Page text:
Cardiac fibroblasts convert to myofibroblasts with injury to mediate healing after acute myocardial infarction (MI) and to mediate long-standing fibrosis with chronic disease. Myofibroblasts remain a poorly defined cell type in terms of their origins and functional effects in vivo. Here we generate Postn (periostin) gene-targeted mice containing a tamoxifen-inducible Cre for cellular lineage-tracing analysis. This Postn allele identifies essentially all myofibroblasts within the heart and multiple other tissues. Lineage tracing with four additional Cre-expressing mouse lines shows that periostin-expressing myofibroblasts in the heart derive from tissue-resident fibroblasts of the Tcf21 lineage, but not endothelial, immune/myeloid or smooth muscle cells. Deletion of periostin+ myofibroblasts reduces collagen production and scar formation after MI. Periostin-traced myofibroblasts also revert back to a less-activated state upon injury resolution. Our results define the myofibroblast as a periostin-expressing cell type necessary for adaptive healing and fibrosis in the heart, which arises from Tcf21+ tissue-resident fibroblasts.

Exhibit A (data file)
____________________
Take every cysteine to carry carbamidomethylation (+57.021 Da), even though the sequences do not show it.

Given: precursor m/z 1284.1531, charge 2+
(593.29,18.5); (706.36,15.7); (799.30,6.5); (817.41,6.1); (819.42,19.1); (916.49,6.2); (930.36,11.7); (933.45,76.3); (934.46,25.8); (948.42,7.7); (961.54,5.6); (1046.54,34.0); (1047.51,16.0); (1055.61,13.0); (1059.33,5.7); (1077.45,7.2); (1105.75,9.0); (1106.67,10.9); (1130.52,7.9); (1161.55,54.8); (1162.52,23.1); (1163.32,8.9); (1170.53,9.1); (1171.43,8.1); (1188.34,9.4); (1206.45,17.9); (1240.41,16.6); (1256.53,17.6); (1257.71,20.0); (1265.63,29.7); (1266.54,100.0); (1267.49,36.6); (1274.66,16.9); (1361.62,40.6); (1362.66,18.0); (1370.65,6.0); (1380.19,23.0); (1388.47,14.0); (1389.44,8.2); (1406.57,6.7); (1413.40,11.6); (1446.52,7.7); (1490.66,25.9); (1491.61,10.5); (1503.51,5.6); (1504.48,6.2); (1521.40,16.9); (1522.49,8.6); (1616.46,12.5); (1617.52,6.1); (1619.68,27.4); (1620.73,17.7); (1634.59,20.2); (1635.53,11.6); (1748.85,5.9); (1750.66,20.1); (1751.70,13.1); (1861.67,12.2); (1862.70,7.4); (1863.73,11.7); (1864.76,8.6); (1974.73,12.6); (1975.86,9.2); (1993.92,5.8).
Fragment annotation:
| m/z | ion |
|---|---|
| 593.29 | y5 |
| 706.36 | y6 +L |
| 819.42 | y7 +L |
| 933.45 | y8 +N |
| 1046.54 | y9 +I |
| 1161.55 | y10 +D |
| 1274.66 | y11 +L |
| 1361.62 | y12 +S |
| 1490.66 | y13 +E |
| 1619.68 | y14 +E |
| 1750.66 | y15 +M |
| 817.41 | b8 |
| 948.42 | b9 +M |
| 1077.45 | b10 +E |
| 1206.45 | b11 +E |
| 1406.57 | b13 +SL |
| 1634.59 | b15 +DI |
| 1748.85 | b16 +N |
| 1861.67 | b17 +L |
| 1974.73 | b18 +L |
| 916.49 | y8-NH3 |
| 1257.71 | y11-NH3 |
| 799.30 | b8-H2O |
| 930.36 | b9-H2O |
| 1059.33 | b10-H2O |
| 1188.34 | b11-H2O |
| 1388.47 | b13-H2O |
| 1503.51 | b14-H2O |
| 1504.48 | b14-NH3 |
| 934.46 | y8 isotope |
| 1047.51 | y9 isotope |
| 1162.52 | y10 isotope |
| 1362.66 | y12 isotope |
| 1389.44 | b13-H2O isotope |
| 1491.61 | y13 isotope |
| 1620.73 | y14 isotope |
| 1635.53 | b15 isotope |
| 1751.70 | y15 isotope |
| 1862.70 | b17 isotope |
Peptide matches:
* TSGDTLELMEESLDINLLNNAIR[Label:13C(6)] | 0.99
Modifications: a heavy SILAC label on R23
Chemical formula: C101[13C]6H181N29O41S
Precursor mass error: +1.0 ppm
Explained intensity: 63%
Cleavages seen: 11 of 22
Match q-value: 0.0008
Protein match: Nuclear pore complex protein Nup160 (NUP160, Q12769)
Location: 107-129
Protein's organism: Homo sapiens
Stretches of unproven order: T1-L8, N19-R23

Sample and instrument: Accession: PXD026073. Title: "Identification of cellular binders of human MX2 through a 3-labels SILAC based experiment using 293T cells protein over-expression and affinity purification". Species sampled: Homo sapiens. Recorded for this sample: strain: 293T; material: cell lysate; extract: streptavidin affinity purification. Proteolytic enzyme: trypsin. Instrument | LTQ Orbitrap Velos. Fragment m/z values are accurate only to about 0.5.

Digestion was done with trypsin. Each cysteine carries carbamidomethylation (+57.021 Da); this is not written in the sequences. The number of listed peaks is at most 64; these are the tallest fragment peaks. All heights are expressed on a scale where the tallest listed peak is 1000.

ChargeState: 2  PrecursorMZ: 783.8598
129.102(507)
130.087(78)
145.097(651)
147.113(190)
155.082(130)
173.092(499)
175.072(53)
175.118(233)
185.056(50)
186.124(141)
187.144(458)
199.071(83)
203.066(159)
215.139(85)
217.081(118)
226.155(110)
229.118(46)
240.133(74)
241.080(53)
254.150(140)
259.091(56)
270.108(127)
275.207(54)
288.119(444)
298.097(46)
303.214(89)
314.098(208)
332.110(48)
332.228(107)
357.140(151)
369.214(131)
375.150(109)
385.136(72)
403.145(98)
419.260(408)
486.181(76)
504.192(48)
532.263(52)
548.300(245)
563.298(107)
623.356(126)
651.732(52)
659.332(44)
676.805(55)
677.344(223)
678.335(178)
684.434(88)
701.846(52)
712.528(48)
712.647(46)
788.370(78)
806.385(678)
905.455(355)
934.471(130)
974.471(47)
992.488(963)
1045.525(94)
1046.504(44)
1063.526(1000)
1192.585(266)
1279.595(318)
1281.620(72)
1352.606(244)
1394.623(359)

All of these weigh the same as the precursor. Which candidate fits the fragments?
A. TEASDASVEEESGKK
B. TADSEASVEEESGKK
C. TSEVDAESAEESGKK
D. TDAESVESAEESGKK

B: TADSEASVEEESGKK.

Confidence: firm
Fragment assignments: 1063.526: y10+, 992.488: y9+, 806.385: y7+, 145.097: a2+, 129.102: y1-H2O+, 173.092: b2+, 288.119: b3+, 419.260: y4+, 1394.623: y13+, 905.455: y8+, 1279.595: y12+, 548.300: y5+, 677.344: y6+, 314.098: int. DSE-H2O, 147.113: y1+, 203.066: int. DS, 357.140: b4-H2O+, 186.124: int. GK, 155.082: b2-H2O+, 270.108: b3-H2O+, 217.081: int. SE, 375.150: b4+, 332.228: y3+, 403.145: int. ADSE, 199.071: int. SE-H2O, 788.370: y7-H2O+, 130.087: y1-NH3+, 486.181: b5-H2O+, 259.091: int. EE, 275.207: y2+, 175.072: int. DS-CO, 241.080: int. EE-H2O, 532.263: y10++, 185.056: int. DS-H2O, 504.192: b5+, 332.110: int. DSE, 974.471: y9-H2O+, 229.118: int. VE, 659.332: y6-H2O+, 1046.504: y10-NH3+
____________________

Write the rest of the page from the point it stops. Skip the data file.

Heart disease remains the number one cause of mortality in the Western world, with myocardial infarction (MI)-based injury and subsequent ventricular remodelling and heart failure as the major sequela underlying this lethality1. During MI, a portion of viable myocardium is lost and immediately replaced with a fibrotic scar that prevents ventricular wall rupture. In long-standing heart failure, interstitial fibrosis accumulates and leads to a restrictive cardiomyopathy with worsening cardiac function2. Both types of fibrotic responses result in the activation of fibroblasts into a cell type known as the myofibroblast, which mediates extracellular matrix (ECM) production and tissue remodelling through the inherent contractile activity of these cells3. The myofibroblast arises from the transdifferentiation of a number of potentially different cell sources within the injured heart, although the exact precursor cell type remains an area of ongoing controversy4. The formation of myofibroblasts is mediated by an increase in wall tension and/or cytokine signalling2,5.